In order to determine pollution levels in roadside soils where mostly diesel vehicles are driven, scientists from the University of Cincinnati embarked to the Manali-Leh Highway in northwestern Himalaya, India. The 300-mile highway is known for its winding, grinding terrain, passing mountains at 17,480 feet; because of its remoteness, the scientists were hoping to find little pollution. You can watch footage of the trecherous road below.
But unfortunately, the scientists found more than a little pollution. "We measured incredibly high amounts of sulfur close to the highway. Some of those values are the highest ever reported in the literature and were likely connected to truck traffic," said Brooke Crowley, an assistant professor of geology and anthropology.
The highway was built in the 1970s and every year approximately 50,000 vehicles pass by. "At first glance, it's easy to consider the region to be a pretty pristine place. But there are environmental impacts from humans," Crowley said. Most of the buses and heavy trucks that use the Manali-Leh Highway are diesel fueled because of the lower cost. But this has detriments on the environment, as India's diesel is known to have a high sulfur content, which produces to acid rain.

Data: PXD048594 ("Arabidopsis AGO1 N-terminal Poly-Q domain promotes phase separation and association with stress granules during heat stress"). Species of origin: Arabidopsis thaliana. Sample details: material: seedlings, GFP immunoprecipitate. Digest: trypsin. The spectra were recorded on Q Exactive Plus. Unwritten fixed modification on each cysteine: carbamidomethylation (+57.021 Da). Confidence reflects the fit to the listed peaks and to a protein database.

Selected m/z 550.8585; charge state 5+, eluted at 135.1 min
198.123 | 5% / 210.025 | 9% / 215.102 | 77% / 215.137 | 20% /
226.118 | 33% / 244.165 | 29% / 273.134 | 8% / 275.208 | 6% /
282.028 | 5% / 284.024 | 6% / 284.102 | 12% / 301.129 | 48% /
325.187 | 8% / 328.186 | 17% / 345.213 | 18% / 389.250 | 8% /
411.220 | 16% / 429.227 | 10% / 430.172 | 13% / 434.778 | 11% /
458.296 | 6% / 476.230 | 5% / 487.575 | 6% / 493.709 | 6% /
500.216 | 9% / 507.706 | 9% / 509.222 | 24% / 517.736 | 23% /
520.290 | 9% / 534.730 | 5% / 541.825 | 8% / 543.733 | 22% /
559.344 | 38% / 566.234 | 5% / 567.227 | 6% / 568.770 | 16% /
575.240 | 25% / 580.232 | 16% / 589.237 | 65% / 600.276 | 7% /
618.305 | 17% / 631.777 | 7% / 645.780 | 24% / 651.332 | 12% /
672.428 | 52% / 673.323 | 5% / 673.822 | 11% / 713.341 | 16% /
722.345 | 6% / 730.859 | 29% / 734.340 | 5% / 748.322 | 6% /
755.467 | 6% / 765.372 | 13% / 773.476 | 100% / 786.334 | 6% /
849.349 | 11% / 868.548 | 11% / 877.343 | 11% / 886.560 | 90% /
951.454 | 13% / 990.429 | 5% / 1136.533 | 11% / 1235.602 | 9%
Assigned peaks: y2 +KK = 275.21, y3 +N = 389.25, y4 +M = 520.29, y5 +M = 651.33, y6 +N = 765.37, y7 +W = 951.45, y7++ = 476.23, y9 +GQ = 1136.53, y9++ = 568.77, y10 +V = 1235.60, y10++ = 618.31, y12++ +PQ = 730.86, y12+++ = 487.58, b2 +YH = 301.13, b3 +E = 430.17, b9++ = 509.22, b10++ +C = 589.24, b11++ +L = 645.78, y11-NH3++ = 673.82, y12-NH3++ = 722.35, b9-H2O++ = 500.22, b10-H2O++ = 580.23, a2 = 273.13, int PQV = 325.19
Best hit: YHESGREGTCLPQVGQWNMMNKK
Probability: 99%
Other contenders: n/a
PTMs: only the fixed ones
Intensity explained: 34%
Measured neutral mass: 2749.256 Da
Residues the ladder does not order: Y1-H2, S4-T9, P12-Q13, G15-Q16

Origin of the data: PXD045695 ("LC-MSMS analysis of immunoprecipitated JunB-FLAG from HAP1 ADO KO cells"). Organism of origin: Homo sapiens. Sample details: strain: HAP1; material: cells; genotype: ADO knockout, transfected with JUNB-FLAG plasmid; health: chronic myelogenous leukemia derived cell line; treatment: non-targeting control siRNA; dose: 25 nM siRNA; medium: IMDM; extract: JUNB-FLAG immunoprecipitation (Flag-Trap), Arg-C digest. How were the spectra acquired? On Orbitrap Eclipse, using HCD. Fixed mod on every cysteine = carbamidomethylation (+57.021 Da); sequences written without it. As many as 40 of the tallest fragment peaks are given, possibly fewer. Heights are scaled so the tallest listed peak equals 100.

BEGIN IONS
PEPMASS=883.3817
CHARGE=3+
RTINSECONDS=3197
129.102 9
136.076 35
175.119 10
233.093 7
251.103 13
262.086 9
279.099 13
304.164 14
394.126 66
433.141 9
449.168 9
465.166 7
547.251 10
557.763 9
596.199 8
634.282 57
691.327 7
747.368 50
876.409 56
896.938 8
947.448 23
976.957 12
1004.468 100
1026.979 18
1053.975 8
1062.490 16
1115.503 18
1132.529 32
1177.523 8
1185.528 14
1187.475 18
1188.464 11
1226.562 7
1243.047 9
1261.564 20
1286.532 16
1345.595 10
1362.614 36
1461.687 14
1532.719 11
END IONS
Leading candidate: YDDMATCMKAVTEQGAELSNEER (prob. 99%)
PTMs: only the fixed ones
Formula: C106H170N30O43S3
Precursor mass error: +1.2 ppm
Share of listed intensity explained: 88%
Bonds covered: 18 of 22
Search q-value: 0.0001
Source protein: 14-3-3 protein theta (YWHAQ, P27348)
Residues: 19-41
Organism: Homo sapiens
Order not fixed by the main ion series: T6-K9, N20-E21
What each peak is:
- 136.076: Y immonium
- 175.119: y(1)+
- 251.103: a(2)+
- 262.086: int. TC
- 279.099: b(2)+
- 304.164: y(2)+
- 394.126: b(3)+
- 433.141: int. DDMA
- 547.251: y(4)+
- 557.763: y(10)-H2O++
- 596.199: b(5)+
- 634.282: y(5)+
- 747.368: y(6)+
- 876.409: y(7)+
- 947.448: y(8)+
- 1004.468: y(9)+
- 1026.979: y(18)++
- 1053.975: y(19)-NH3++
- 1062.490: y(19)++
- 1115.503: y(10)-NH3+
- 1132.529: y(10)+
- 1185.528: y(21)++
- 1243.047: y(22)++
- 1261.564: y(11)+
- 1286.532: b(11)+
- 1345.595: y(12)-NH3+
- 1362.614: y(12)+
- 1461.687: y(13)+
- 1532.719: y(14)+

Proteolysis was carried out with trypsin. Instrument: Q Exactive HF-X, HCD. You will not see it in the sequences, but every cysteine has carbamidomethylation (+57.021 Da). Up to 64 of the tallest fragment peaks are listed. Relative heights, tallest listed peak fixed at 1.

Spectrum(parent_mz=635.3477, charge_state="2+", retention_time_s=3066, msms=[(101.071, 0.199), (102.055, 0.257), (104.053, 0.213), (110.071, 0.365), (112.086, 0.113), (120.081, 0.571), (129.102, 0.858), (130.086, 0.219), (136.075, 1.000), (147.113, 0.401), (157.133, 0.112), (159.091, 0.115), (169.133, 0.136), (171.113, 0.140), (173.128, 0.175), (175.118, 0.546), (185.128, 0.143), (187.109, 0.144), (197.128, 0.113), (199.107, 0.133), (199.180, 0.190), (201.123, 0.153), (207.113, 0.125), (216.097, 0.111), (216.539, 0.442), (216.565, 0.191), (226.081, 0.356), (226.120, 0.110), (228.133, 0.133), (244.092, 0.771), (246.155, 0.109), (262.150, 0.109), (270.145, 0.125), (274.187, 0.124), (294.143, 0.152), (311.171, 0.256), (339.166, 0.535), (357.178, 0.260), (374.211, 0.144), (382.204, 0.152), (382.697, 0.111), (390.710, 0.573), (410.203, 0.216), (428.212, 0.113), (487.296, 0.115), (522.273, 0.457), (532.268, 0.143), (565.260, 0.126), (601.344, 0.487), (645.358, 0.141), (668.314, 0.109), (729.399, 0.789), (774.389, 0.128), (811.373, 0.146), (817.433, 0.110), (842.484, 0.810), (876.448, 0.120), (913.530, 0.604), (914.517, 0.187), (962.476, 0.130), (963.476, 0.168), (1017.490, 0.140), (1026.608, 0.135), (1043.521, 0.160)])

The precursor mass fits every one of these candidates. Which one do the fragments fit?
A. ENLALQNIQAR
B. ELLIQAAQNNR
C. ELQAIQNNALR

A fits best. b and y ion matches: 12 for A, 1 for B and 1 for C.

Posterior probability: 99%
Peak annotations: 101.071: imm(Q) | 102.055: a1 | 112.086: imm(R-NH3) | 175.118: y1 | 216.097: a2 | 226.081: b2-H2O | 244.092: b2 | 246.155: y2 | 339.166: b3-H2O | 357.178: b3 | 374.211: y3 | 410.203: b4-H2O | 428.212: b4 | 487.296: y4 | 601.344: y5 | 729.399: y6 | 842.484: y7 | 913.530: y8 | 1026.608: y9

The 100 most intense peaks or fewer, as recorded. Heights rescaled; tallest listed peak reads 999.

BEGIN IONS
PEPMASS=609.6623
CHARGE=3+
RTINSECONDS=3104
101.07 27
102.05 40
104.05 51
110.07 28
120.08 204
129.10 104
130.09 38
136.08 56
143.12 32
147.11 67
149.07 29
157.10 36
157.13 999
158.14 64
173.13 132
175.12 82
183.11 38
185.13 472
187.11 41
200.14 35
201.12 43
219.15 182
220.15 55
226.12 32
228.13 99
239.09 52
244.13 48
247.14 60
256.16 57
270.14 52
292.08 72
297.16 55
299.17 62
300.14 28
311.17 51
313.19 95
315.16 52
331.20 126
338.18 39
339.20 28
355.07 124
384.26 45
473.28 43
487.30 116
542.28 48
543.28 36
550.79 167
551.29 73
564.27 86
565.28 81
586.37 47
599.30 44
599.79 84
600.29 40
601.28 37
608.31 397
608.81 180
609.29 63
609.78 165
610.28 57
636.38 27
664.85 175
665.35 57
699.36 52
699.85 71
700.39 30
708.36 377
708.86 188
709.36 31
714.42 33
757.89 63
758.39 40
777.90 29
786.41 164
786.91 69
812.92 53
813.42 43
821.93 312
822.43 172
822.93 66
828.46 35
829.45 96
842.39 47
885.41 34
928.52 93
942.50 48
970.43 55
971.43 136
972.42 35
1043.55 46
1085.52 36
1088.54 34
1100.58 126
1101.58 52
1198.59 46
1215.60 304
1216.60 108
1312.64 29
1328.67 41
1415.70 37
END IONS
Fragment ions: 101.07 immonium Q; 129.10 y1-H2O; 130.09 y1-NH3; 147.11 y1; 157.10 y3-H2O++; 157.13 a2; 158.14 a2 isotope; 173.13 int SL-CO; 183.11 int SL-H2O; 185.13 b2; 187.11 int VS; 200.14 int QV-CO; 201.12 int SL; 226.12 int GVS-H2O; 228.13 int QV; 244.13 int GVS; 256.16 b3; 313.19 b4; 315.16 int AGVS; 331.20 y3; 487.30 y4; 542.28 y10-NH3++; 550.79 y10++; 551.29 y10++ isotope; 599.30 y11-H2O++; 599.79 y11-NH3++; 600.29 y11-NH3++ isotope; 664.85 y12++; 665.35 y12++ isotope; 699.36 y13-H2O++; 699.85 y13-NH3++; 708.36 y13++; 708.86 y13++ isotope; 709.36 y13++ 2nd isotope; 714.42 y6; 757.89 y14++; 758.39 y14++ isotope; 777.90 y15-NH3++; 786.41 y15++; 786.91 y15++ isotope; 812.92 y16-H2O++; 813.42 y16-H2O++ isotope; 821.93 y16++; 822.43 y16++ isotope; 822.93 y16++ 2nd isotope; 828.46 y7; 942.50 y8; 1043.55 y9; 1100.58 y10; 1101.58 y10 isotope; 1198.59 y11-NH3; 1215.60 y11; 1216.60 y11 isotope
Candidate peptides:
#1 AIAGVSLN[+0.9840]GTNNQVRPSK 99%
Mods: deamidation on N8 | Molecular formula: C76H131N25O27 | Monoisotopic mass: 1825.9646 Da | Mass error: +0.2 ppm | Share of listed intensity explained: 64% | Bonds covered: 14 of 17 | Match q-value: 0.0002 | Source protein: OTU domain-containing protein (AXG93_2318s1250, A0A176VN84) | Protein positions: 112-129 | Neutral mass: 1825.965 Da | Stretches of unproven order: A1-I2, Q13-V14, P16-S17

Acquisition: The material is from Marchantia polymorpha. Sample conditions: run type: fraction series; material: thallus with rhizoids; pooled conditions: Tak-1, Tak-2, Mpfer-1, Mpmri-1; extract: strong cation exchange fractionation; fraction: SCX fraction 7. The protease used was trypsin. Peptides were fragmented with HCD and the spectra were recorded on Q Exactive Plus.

In order to determine just how much of an anthropogenic impact the vehicles were creating, Crowley and UC graduate student Rajarshi Dasgupta collected soil samples from four sites along the highway at increasing distances from the side of the highway (0, 2, 5, 10, 20, and 150 m). At each distance, they took samples from depths of 3, 9, and 15 cm.
For each distance and depth, the team analyzed the soils for 10 heavy metals (Al, Fe, Cr, Cu, Pb, Ni, Co, Zn, V, and Ba), total sulphur, total organic carbon (TOC). They also looked at the levels of 16 polycyclic aromatic hydrocarbons (PAHs) closer to the highway (2 meters away).
The results for the heavy metals turned out fine, with low concentrations and no relationship between concentrations and distance from the highway, or depth within the soil profile, reports the study. Yet sulphur concentrations (remember, sulphur can lead to acid rain) were found to be high in roadside soils and the researchers found a negative relationship between concentration and distance from the highway.
The study goes on to explain the rest of the results: “PAH concentrations are low, but the proportion of different ringed species suggests that their source is anthropogenic. Correlations between TOC and the various pollutants further suggest that diesel vehicles and potentially biomass combustion are starting to affect the roadside environment in remote northwestern India.”
Due to these results, as well as India’s commitment to the Paris Climate Change Agreement and the country’s goal of producing 40 percent of its electricity with renewable energy by 2030, the scientists are urging India’s government and scientific community to continue biomonitoring pollutants in soils.